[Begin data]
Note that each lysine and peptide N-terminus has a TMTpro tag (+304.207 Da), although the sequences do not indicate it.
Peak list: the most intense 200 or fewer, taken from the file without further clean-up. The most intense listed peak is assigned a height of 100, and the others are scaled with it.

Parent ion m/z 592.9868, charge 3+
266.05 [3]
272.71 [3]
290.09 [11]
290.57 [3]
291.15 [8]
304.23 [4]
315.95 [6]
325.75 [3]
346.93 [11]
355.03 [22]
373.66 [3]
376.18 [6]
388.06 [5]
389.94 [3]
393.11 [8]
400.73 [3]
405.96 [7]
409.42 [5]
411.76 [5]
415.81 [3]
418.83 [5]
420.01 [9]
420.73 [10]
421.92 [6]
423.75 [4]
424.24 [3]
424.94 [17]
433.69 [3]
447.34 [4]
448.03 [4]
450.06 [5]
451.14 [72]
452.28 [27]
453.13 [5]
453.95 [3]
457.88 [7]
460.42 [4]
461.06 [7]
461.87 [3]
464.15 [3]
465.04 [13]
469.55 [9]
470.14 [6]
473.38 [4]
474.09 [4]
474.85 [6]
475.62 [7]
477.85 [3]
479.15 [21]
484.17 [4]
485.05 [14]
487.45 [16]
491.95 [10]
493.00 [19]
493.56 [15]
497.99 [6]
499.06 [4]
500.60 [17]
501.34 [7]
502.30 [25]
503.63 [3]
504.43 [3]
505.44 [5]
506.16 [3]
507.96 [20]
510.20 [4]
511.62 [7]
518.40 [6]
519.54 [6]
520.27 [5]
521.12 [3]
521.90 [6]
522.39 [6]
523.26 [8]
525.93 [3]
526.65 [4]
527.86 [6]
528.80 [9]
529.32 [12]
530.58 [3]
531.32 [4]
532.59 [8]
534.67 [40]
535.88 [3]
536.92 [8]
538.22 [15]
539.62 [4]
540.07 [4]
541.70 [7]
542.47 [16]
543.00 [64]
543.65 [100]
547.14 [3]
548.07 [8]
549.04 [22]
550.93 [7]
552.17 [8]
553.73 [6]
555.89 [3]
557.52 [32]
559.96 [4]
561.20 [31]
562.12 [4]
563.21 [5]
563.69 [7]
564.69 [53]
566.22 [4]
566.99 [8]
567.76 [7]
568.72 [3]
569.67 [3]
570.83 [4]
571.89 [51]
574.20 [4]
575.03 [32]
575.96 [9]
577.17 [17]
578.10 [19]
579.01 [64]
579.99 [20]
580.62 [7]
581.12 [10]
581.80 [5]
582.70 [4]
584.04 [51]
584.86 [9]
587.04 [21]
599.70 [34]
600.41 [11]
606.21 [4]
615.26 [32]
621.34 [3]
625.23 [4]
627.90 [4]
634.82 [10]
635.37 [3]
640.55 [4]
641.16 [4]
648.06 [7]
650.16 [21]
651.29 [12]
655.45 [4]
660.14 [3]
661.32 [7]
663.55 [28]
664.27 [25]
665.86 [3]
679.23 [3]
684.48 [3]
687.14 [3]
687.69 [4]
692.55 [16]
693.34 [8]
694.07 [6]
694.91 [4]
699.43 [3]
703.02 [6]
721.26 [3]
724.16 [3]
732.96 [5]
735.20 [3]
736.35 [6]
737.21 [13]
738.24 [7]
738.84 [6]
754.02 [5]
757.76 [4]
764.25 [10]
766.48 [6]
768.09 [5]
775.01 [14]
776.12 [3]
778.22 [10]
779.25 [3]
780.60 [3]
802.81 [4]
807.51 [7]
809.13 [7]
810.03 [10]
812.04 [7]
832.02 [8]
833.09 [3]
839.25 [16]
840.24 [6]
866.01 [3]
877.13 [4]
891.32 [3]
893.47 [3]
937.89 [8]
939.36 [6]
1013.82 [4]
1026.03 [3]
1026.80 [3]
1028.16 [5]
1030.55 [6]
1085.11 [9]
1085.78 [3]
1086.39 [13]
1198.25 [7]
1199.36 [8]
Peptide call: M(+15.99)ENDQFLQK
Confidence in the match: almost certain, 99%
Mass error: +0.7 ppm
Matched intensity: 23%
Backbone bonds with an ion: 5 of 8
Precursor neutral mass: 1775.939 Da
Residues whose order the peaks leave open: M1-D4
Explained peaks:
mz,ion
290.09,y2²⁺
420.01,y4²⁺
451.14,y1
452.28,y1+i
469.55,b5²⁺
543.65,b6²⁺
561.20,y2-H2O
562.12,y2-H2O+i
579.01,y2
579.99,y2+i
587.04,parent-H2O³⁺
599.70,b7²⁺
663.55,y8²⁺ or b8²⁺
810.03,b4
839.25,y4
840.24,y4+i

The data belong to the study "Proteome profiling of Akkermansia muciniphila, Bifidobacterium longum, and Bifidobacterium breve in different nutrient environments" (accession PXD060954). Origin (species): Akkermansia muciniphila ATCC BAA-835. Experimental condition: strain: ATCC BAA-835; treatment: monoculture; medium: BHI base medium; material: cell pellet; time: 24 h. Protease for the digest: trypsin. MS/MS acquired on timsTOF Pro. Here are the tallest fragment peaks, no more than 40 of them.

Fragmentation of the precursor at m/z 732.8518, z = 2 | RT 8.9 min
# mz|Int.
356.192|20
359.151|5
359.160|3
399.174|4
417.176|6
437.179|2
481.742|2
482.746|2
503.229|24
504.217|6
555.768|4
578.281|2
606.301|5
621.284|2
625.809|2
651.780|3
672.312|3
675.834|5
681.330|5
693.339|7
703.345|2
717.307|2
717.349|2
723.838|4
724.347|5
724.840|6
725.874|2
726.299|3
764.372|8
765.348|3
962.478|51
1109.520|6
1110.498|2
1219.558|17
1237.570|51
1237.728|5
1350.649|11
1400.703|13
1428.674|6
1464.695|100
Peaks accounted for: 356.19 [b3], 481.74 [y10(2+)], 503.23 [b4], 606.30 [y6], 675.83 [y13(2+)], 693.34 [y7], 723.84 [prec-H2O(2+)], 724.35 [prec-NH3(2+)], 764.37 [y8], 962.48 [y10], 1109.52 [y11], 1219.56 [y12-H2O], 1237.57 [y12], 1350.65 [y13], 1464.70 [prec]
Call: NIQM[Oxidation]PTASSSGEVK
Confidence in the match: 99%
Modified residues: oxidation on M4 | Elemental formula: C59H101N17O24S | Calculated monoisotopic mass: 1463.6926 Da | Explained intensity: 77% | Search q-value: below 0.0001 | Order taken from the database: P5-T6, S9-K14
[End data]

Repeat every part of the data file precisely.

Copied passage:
Note that each lysine and peptide N-terminus has a TMTpro tag (+304.207 Da), although the sequences do not indicate it.
Peak list: the most intense 200 or fewer, taken from the file without further clean-up. The most intense listed peak is assigned a height of 100, and the others are scaled with it.

Parent ion m/z 592.9868, charge 3+
266.05 [3]
272.71 [3]
290.09 [11]
290.57 [3]
291.15 [8]
304.23 [4]
315.95 [6]
325.75 [3]
346.93 [11]
355.03 [22]
373.66 [3]
376.18 [6]
388.06 [5]
389.94 [3]
393.11 [8]
400.73 [3]
405.96 [7]
409.42 [5]
411.76 [5]
415.81 [3]
418.83 [5]
420.01 [9]
420.73 [10]
421.92 [6]
423.75 [4]
424.24 [3]
424.94 [17]
433.69 [3]
447.34 [4]
448.03 [4]
450.06 [5]
451.14 [72]
452.28 [27]
453.13 [5]
453.95 [3]
457.88 [7]
460.42 [4]
461.06 [7]
461.87 [3]
464.15 [3]
465.04 [13]
469.55 [9]
470.14 [6]
473.38 [4]
474.09 [4]
474.85 [6]
475.62 [7]
477.85 [3]
479.15 [21]
484.17 [4]
485.05 [14]
487.45 [16]
491.95 [10]
493.00 [19]
493.56 [15]
497.99 [6]
499.06 [4]
500.60 [17]
501.34 [7]
502.30 [25]
503.63 [3]
504.43 [3]
505.44 [5]
506.16 [3]
507.96 [20]
510.20 [4]
511.62 [7]
518.40 [6]
519.54 [6]
520.27 [5]
521.12 [3]
521.90 [6]
522.39 [6]
523.26 [8]
525.93 [3]
526.65 [4]
527.86 [6]
528.80 [9]
529.32 [12]
530.58 [3]
531.32 [4]
532.59 [8]
534.67 [40]
535.88 [3]
536.92 [8]
538.22 [15]
539.62 [4]
540.07 [4]
541.70 [7]
542.47 [16]
543.00 [64]
543.65 [100]
547.14 [3]
548.07 [8]
549.04 [22]
550.93 [7]
552.17 [8]
553.73 [6]
555.89 [3]
557.52 [32]
559.96 [4]
561.20 [31]
562.12 [4]
563.21 [5]
563.69 [7]
564.69 [53]
566.22 [4]
566.99 [8]
567.76 [7]
568.72 [3]
569.67 [3]
570.83 [4]
571.89 [51]
574.20 [4]
575.03 [32]
575.96 [9]
577.17 [17]
578.10 [19]
579.01 [64]
579.99 [20]
580.62 [7]
581.12 [10]
581.80 [5]
582.70 [4]
584.04 [51]
584.86 [9]
587.04 [21]
599.70 [34]
600.41 [11]
606.21 [4]
615.26 [32]
621.34 [3]
625.23 [4]
627.90 [4]
634.82 [10]
635.37 [3]
640.55 [4]
641.16 [4]
648.06 [7]
650.16 [21]
651.29 [12]
655.45 [4]
660.14 [3]
661.32 [7]
663.55 [28]
664.27 [25]
665.86 [3]
679.23 [3]
684.48 [3]
687.14 [3]
687.69 [4]
692.55 [16]
693.34 [8]
694.07 [6]
694.91 [4]
699.43 [3]
703.02 [6]
721.26 [3]
724.16 [3]
732.96 [5]
735.20 [3]
736.35 [6]
737.21 [13]
738.24 [7]
738.84 [6]
754.02 [5]
757.76 [4]
764.25 [10]
766.48 [6]
768.09 [5]
775.01 [14]
776.12 [3]
778.22 [10]
779.25 [3]
780.60 [3]
802.81 [4]
807.51 [7]
809.13 [7]
810.03 [10]
812.04 [7]
832.02 [8]
833.09 [3]
839.25 [16]
840.24 [6]
866.01 [3]
877.13 [4]
891.32 [3]
893.47 [3]
937.89 [8]
939.36 [6]
1013.82 [4]
1026.03 [3]
1026.80 [3]
1028.16 [5]
1030.55 [6]
1085.11 [9]
1085.78 [3]
1086.39 [13]
1198.25 [7]
1199.36 [8]
Peptide call: M(+15.99)ENDQFLQK
Confidence in the match: almost certain, 99%
Mass error: +0.7 ppm
Matched intensity: 23%
Backbone bonds with an ion: 5 of 8
Precursor neutral mass: 1775.939 Da
Residues whose order the peaks leave open: M1-D4
Explained peaks:
mz,ion
290.09,y2²⁺
420.01,y4²⁺
451.14,y1
452.28,y1+i
469.55,b5²⁺
543.65,b6²⁺
561.20,y2-H2O
562.12,y2-H2O+i
579.01,y2
579.99,y2+i
587.04,parent-H2O³⁺
599.70,b7²⁺
663.55,y8²⁺ or b8²⁺
810.03,b4
839.25,y4
840.24,y4+i

The data belong to the study "Proteome profiling of Akkermansia muciniphila, Bifidobacterium longum, and Bifidobacterium breve in different nutrient environments" (accession PXD060954). Origin (species): Akkermansia muciniphila ATCC BAA-835. Experimental condition: strain: ATCC BAA-835; treatment: monoculture; medium: BHI base medium; material: cell pellet; time: 24 h. Protease for the digest: trypsin. MS/MS acquired on timsTOF Pro. Here are the tallest fragment peaks, no more than 40 of them.

Fragmentation of the precursor at m/z 732.8518, z = 2 | RT 8.9 min
# mz|Int.
356.192|20
359.151|5
359.160|3
399.174|4
417.176|6
437.179|2
481.742|2
482.746|2
503.229|24
504.217|6
555.768|4
578.281|2
606.301|5
621.284|2
625.809|2
651.780|3
672.312|3
675.834|5
681.330|5
693.339|7
703.345|2
717.307|2
717.349|2
723.838|4
724.347|5
724.840|6
725.874|2
726.299|3
764.372|8
765.348|3
962.478|51
1109.520|6
1110.498|2
1219.558|17
1237.570|51
1237.728|5
1350.649|11
1400.703|13
1428.674|6
1464.695|100
Peaks accounted for: 356.19 [b3], 481.74 [y10(2+)], 503.23 [b4], 606.30 [y6], 675.83 [y13(2+)], 693.34 [y7], 723.84 [prec-H2O(2+)], 724.35 [prec-NH3(2+)], 764.37 [y8], 962.48 [y10], 1109.52 [y11], 1219.56 [y12-H2O], 1237.57 [y12], 1350.65 [y13], 1464.70 [prec]
Call: NIQM[Oxidation]PTASSSGEVK
Confidence in the match: 99%
Modified residues: oxidation on M4 | Elemental formula: C59H101N17O24S | Calculated monoisotopic mass: 1463.6926 Da | Explained intensity: 77% | Search q-value: below 0.0001 | Order taken from the database: P5-T6, S9-K14